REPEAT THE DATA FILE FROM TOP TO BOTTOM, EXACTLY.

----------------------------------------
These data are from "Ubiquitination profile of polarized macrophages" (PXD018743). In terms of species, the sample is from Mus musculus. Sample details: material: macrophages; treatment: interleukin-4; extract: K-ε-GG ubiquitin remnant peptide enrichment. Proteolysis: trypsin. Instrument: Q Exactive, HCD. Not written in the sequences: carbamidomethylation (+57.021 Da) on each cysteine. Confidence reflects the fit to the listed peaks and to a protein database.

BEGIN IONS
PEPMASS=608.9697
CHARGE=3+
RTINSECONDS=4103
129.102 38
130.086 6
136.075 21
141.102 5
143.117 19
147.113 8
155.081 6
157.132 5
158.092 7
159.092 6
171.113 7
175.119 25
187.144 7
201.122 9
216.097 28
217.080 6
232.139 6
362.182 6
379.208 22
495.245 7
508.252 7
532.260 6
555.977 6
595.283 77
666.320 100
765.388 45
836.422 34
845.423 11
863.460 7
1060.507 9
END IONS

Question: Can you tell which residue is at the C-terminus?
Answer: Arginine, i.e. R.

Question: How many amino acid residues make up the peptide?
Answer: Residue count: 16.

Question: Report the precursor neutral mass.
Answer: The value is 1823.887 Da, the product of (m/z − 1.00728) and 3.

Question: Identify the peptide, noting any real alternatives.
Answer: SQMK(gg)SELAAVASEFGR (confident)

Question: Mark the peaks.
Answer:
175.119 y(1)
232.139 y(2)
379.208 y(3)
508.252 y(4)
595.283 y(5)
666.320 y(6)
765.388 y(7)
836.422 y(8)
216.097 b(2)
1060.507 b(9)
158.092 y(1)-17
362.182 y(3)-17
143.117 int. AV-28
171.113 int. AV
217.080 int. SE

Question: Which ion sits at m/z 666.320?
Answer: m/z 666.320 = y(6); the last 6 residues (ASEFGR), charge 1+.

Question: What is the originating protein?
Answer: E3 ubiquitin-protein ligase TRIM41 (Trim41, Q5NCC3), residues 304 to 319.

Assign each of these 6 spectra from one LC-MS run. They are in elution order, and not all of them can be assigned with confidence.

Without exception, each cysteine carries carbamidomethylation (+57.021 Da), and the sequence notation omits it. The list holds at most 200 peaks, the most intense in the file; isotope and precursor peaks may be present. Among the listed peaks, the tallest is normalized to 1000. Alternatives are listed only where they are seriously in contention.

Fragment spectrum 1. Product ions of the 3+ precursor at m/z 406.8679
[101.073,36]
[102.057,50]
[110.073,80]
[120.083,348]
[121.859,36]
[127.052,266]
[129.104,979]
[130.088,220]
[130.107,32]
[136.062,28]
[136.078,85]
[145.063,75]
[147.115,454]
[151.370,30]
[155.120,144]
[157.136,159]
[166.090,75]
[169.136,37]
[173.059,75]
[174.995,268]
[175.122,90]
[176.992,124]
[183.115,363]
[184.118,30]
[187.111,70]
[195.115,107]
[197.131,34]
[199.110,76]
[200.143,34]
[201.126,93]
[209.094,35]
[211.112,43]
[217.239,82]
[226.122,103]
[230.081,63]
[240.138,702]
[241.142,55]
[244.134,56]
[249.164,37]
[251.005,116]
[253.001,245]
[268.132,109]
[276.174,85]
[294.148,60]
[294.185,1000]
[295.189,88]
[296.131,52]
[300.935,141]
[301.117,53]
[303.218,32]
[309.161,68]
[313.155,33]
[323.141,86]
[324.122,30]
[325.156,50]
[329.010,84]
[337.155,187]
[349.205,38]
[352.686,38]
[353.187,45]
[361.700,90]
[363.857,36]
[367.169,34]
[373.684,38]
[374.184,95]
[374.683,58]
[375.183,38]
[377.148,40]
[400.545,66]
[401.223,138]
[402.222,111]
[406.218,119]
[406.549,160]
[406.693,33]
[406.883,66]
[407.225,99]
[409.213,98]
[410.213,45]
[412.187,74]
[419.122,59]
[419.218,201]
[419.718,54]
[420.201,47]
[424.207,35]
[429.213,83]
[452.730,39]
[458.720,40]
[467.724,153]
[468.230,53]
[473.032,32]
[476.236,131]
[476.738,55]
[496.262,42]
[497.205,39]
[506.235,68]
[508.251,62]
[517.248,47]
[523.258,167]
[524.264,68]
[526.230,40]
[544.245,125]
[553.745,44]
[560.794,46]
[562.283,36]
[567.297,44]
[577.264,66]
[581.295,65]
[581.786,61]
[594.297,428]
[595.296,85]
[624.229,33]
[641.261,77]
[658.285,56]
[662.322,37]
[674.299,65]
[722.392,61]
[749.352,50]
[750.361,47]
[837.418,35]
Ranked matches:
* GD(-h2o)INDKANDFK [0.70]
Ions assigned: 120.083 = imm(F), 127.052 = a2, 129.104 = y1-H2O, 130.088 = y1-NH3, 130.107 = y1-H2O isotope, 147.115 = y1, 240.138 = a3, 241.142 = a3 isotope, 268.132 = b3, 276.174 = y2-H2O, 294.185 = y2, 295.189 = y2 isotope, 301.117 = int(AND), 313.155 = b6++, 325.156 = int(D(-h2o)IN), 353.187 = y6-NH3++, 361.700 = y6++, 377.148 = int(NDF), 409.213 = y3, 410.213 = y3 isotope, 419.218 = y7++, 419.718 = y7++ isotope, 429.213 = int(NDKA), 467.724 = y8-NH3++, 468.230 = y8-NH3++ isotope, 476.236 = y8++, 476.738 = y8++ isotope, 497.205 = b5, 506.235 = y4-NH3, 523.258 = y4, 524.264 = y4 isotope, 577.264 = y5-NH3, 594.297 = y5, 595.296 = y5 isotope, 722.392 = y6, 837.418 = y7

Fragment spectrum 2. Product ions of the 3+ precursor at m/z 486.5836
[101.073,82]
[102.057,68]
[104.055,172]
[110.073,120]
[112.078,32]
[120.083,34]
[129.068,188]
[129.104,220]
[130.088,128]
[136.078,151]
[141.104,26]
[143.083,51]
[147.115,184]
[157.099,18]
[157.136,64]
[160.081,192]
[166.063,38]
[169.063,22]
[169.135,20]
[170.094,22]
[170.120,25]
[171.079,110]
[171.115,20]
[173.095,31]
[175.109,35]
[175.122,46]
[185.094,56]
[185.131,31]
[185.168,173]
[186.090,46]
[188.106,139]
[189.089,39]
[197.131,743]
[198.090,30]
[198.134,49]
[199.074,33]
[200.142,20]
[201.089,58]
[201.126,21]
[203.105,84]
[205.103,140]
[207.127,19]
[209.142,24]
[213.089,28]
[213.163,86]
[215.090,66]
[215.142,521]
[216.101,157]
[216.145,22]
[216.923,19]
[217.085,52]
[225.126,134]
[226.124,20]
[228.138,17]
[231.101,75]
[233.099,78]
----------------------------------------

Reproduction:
These data are from "Ubiquitination profile of polarized macrophages" (PXD018743). In terms of species, the sample is from Mus musculus. Sample details: material: macrophages; treatment: interleukin-4; extract: K-ε-GG ubiquitin remnant peptide enrichment. Proteolysis: trypsin. Instrument: Q Exactive, HCD. Not written in the sequences: carbamidomethylation (+57.021 Da) on each cysteine. Confidence reflects the fit to the listed peaks and to a protein database.

BEGIN IONS
PEPMASS=608.9697
CHARGE=3+
RTINSECONDS=4103
129.102 38
130.086 6
136.075 21
141.102 5
143.117 19
147.113 8
155.081 6
157.132 5
158.092 7
159.092 6
171.113 7
175.119 25
187.144 7
201.122 9
216.097 28
217.080 6
232.139 6
362.182 6
379.208 22
495.245 7
508.252 7
532.260 6
555.977 6
595.283 77
666.320 100
765.388 45
836.422 34
845.423 11
863.460 7
1060.507 9
END IONS

Question: Can you tell which residue is at the C-terminus?
Answer: Arginine, i.e. R.

Question: How many amino acid residues make up the peptide?
Answer: Residue count: 16.

Question: Report the precursor neutral mass.
Answer: The value is 1823.887 Da, the product of (m/z − 1.00728) and 3.

Question: Identify the peptide, noting any real alternatives.
Answer: SQMK(gg)SELAAVASEFGR (confident)

Question: Mark the peaks.
Answer:
175.119 y(1)
232.139 y(2)
379.208 y(3)
508.252 y(4)
595.283 y(5)
666.320 y(6)
765.388 y(7)
836.422 y(8)
216.097 b(2)
1060.507 b(9)
158.092 y(1)-17
362.182 y(3)-17
143.117 int. AV-28
171.113 int. AV
217.080 int. SE

Question: Which ion sits at m/z 666.320?
Answer: m/z 666.320 = y(6); the last 6 residues (ASEFGR), charge 1+.

Question: What is the originating protein?
Answer: E3 ubiquitin-protein ligase TRIM41 (Trim41, Q5NCC3), residues 304 to 319.

Assign each of these 6 spectra from one LC-MS run. They are in elution order, and not all of them can be assigned with confidence.

Without exception, each cysteine carries carbamidomethylation (+57.021 Da), and the sequence notation omits it. The list holds at most 200 peaks, the most intense in the file; isotope and precursor peaks may be present. Among the listed peaks, the tallest is normalized to 1000. Alternatives are listed only where they are seriously in contention.

Fragment spectrum 1. Product ions of the 3+ precursor at m/z 406.8679
[101.073,36]
[102.057,50]
[110.073,80]
[120.083,348]
[121.859,36]
[127.052,266]
[129.104,979]
[130.088,220]
[130.107,32]
[136.062,28]
[136.078,85]
[145.063,75]
[147.115,454]
[151.370,30]
[155.120,144]
[157.136,159]
[166.090,75]
[169.136,37]
[173.059,75]
[174.995,268]
[175.122,90]
[176.992,124]
[183.115,363]
[184.118,30]
[187.111,70]
[195.115,107]
[197.131,34]
[199.110,76]
[200.143,34]
[201.126,93]
[209.094,35]
[211.112,43]
[217.239,82]
[226.122,103]
[230.081,63]
[240.138,702]
[241.142,55]
[244.134,56]
[249.164,37]
[251.005,116]
[253.001,245]
[268.132,109]
[276.174,85]
[294.148,60]
[294.185,1000]
[295.189,88]
[296.131,52]
[300.935,141]
[301.117,53]
[303.218,32]
[309.161,68]
[313.155,33]
[323.141,86]
[324.122,30]
[325.156,50]
[329.010,84]
[337.155,187]
[349.205,38]
[352.686,38]
[353.187,45]
[361.700,90]
[363.857,36]
[367.169,34]
[373.684,38]
[374.184,95]
[374.683,58]
[375.183,38]
[377.148,40]
[400.545,66]
[401.223,138]
[402.222,111]
[406.218,119]
[406.549,160]
[406.693,33]
[406.883,66]
[407.225,99]
[409.213,98]
[410.213,45]
[412.187,74]
[419.122,59]
[419.218,201]
[419.718,54]
[420.201,47]
[424.207,35]
[429.213,83]
[452.730,39]
[458.720,40]
[467.724,153]
[468.230,53]
[473.032,32]
[476.236,131]
[476.738,55]
[496.262,42]
[497.205,39]
[506.235,68]
[508.251,62]
[517.248,47]
[523.258,167]
[524.264,68]
[526.230,40]
[544.245,125]
[553.745,44]
[560.794,46]
[562.283,36]
[567.297,44]
[577.264,66]
[581.295,65]
[581.786,61]
[594.297,428]
[595.296,85]
[624.229,33]
[641.261,77]
[658.285,56]
[662.322,37]
[674.299,65]
[722.392,61]
[749.352,50]
[750.361,47]
[837.418,35]
Ranked matches:
* GD(-h2o)INDKANDFK [0.70]
Ions assigned: 120.083 = imm(F), 127.052 = a2, 129.104 = y1-H2O, 130.088 = y1-NH3, 130.107 = y1-H2O isotope, 147.115 = y1, 240.138 = a3, 241.142 = a3 isotope, 268.132 = b3, 276.174 = y2-H2O, 294.185 = y2, 295.189 = y2 isotope, 301.117 = int(AND), 313.155 = b6++, 325.156 = int(D(-h2o)IN), 353.187 = y6-NH3++, 361.700 = y6++, 377.148 = int(NDF), 409.213 = y3, 410.213 = y3 isotope, 419.218 = y7++, 419.718 = y7++ isotope, 429.213 = int(NDKA), 467.724 = y8-NH3++, 468.230 = y8-NH3++ isotope, 476.236 = y8++, 476.738 = y8++ isotope, 497.205 = b5, 506.235 = y4-NH3, 523.258 = y4, 524.264 = y4 isotope, 577.264 = y5-NH3, 594.297 = y5, 595.296 = y5 isotope, 722.392 = y6, 837.418 = y7

Fragment spectrum 2. Product ions of the 3+ precursor at m/z 486.5836
[101.073,82]
[102.057,68]
[104.055,172]
[110.073,120]
[112.078,32]
[120.083,34]
[129.068,188]
[129.104,220]
[130.088,128]
[136.078,151]
[141.104,26]
[143.083,51]
[147.115,184]
[157.099,18]
[157.136,64]
[160.081,192]
[166.063,38]
[169.063,22]
[169.135,20]
[170.094,22]
[170.120,25]
[171.079,110]
[171.115,20]
[173.095,31]
[175.109,35]
[175.122,46]
[185.094,56]
[185.131,31]
[185.168,173]
[186.090,46]
[188.106,139]
[189.089,39]
[197.131,743]
[198.090,30]
[198.134,49]
[199.074,33]
[200.142,20]
[201.089,58]
[201.126,21]
[203.105,84]
[205.103,140]
[207.127,19]
[209.142,24]
[213.089,28]
[213.163,86]
[215.090,66]
[215.142,521]
[216.101,157]
[216.145,22]
[216.923,19]
[217.085,52]
[225.126,134]
[226.124,20]
[228.138,17]
[231.101,75]
[233.099,78]